“The lower turnout is due to several issues. Many still feel disenchanted with the options provided to them and are reluctant to vote for any party. This is a similar declining trend we have seen in South Africa for at least ten years,” De Carvalho notes.

The IEC (Independent Electoral Commission) reported handling 579 objections and 24 recounts, none of which were significant enough to alter the election outcome. Despite the objections and accusations of vote-rigging from some quarters, the IEC maintained that the elections were free and fair.


“The IEC’s handling of the election has been commendable despite minor glitches,” says de Carvalho.

“Their emphasis on accuracy and speed, even with the additional ballot, demonstrates their commitment to maintaining the integrity of the elections. This should positively impact public trust in the electoral process.”

The election has set the stage for a period of coalition governance, with significant challenges and opportunities ahead.

De Carvalho highlights the complexity of forming these coalitions, noting, “Parties will consider how these coalitions will impact their ideological stances, particularly identifying views of the ANC that may oppose their own. The DA and the IFP (Inkatha Freedom Party) seem to be more pragmatic than ideological in their approaches, while the MK has specific demands related to the Ramaphosa-Zuma battle.”


Coalition talks are currently underway, with the ANC engaging in discussions with both the EFF and DA.

The provincial results further underscore the shift in South Africa’s political landscape. In Gauteng, the ANC lost its majority, securing only 36.48% of the vote, followed by the DA with 26.63% and the EFF with 12.47%.

In KZN, the MK Party emerged as the largest party with 45.93% of the vote, followed by the ANC with 17.62% and the IFP with 16.28%.

“I grew up loving the ANC because of how they fought for the freedom we have today,” says Skhumbuzo Mnyandu, a business owner from KwaMashu.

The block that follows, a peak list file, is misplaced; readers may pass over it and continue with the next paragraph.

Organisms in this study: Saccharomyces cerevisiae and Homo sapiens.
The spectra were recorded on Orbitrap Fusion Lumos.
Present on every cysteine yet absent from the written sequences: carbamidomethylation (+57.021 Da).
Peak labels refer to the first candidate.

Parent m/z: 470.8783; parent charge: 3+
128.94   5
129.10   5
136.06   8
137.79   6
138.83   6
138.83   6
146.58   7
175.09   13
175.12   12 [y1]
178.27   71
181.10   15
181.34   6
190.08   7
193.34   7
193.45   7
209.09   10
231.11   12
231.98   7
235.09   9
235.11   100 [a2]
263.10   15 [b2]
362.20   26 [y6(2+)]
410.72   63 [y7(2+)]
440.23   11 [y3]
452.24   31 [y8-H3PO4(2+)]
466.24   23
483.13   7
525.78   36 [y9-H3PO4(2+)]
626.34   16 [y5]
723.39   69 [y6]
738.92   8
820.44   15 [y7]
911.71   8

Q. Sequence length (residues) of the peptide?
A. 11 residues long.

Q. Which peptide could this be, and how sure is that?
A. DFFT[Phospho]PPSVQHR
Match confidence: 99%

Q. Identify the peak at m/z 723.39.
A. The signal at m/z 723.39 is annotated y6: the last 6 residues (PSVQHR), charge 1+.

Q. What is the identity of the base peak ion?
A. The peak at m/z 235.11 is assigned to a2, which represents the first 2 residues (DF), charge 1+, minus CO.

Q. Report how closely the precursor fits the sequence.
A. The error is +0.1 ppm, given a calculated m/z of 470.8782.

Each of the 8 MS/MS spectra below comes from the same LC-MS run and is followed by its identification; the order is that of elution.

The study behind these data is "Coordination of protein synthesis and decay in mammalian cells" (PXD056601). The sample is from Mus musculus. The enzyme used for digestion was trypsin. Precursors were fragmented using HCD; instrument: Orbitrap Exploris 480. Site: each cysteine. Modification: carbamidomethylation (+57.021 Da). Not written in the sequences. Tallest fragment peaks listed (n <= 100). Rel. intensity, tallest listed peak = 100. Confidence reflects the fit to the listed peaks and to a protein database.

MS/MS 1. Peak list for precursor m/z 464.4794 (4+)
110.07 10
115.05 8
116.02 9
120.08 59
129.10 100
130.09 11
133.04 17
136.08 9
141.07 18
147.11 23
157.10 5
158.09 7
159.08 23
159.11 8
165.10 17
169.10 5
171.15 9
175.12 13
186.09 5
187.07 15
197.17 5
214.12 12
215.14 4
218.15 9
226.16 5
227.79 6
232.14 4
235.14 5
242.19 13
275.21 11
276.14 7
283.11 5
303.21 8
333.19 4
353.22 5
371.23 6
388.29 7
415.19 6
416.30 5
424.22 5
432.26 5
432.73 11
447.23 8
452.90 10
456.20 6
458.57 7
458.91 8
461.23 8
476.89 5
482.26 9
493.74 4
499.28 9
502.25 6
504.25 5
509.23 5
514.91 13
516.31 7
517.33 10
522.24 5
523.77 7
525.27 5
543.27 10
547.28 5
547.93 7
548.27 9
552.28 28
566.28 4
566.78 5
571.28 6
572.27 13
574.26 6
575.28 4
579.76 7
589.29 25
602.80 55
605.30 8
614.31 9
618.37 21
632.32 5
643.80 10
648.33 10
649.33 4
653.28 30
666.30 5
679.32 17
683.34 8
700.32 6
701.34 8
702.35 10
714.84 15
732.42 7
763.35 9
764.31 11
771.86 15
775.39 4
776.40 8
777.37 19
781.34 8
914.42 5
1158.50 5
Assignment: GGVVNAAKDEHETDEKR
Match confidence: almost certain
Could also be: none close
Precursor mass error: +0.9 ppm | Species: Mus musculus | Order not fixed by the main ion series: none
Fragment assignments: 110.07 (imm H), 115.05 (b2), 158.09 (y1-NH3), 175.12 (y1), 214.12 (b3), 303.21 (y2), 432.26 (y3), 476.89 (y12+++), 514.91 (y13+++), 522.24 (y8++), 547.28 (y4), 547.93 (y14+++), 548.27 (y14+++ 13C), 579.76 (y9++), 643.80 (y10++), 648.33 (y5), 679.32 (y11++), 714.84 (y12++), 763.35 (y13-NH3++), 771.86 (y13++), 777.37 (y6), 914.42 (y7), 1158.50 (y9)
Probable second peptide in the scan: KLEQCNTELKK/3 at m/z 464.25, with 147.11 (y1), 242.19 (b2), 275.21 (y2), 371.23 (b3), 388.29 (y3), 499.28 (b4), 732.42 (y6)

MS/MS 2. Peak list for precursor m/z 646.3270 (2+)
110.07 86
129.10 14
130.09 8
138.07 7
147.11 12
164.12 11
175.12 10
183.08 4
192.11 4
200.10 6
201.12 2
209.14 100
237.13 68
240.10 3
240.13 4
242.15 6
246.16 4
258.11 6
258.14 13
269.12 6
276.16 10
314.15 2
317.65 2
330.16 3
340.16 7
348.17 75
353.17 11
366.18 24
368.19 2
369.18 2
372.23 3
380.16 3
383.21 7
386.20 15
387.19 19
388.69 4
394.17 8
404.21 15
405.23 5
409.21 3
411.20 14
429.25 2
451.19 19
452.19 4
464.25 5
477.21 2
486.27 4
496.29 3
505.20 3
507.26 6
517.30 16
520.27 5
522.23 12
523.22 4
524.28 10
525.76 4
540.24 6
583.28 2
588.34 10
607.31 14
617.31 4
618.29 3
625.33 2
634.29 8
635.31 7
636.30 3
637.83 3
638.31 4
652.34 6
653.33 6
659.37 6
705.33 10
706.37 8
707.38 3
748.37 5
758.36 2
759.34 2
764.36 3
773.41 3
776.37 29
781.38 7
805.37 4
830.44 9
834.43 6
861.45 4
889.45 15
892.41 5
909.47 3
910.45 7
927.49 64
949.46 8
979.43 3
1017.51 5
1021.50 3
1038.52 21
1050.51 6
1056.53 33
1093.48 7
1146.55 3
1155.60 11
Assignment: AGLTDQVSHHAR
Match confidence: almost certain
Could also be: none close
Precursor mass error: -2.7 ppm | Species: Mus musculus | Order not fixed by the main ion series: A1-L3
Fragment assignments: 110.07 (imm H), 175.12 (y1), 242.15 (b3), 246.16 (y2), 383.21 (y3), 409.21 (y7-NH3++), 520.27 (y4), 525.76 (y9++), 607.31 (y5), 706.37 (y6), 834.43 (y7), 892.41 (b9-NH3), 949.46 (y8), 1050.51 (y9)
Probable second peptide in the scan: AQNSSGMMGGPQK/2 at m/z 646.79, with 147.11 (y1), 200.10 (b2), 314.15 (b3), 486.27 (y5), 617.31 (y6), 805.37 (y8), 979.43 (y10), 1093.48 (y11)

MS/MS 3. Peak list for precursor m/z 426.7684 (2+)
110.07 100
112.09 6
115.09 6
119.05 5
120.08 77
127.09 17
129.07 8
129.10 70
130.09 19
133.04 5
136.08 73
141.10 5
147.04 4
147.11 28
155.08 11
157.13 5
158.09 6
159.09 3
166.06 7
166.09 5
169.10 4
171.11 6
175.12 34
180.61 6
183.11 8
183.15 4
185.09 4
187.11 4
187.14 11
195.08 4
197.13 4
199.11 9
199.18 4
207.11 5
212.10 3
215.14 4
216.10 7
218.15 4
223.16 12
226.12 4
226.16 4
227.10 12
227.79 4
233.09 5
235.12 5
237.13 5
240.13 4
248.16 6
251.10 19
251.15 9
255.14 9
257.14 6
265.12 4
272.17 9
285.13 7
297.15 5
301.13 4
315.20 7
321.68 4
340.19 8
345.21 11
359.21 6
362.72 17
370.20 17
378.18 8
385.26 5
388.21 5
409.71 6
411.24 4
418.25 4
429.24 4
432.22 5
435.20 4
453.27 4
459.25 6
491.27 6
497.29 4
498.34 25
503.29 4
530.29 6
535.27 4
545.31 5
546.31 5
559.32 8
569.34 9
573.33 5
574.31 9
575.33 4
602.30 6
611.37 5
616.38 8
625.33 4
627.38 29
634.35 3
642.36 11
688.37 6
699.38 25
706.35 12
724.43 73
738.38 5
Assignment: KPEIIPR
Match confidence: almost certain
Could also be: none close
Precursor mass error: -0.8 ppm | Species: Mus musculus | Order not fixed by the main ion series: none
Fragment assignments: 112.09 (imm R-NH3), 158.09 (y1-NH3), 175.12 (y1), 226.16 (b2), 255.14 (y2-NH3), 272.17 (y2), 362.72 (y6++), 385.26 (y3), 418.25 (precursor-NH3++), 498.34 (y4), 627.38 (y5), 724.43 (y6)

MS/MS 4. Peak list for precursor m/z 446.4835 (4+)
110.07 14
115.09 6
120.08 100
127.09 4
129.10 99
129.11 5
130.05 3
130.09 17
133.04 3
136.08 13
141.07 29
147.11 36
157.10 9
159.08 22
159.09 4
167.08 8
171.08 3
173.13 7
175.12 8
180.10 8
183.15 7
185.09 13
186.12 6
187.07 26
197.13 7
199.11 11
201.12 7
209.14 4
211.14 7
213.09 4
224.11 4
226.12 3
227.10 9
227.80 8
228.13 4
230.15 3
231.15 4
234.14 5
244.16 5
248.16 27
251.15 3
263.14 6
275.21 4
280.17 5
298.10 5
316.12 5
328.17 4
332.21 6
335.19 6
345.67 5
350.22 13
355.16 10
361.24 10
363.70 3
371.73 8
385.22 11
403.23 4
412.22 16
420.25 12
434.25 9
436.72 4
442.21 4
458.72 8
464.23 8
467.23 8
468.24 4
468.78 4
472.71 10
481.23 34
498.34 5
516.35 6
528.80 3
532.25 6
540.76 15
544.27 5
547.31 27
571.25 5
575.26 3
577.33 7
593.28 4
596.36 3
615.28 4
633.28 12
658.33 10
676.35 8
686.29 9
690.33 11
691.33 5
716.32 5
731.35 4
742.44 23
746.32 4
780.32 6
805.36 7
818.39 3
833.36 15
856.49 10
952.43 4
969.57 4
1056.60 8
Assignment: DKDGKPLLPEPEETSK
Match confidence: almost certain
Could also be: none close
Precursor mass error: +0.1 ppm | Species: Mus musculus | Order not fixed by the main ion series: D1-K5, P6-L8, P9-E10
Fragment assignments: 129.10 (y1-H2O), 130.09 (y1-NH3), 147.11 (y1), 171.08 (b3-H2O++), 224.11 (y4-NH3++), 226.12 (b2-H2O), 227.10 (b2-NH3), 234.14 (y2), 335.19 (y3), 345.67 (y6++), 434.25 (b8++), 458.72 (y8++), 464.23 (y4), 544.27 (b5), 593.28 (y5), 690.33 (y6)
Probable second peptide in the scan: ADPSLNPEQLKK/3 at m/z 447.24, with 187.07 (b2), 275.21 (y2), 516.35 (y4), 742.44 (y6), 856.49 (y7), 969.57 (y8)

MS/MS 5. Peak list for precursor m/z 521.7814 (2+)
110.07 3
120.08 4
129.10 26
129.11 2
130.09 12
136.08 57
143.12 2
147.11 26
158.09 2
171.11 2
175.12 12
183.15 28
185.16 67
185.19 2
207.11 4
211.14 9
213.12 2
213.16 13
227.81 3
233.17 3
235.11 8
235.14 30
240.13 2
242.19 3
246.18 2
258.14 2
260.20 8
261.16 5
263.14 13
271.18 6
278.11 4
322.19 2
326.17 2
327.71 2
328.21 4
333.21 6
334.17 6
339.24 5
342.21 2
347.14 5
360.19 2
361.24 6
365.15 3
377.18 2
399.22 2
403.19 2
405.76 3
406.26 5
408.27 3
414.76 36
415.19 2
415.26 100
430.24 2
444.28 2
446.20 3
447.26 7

“But this year, I have changed because of the problems with the ruling party, and so I have become a member of the MK Party.”

The Western Cape remains under the control of the DA, which secured 53.05% of the vote, while the ANC garnered 21.34%. The Northern Cape is also set for coalition politics, with the ANC losing its outright majority in the province.

President Cyril Ramaphosa, in his address at the IEC Election Results Announcement, called for unity and cooperation, stating, “The people of South Africa expect their leaders to work together to meet their needs. They expect the parties for which they have voted to find common ground, to overcome their differences, to act and work together for the good of everyone.”

The final seat allocations in the National Assembly reflect the new political reality: the ANC holds 159 seats, the DA 87, the MK Party 58, and the EFF 39. Other parties like the IFP, the Patriotic Alliance (PA), and the Freedom Front Plus (VF Plus) have also secured notable representation.


As South Africa navigates this new political landscape, the emphasis remains on working together for the good of the country. The 2024 elections have not only redefined the political dynamics, with the future of the country now hinging on the ability of its leaders to navigate these changes and build a government that truly reflects the will of the people.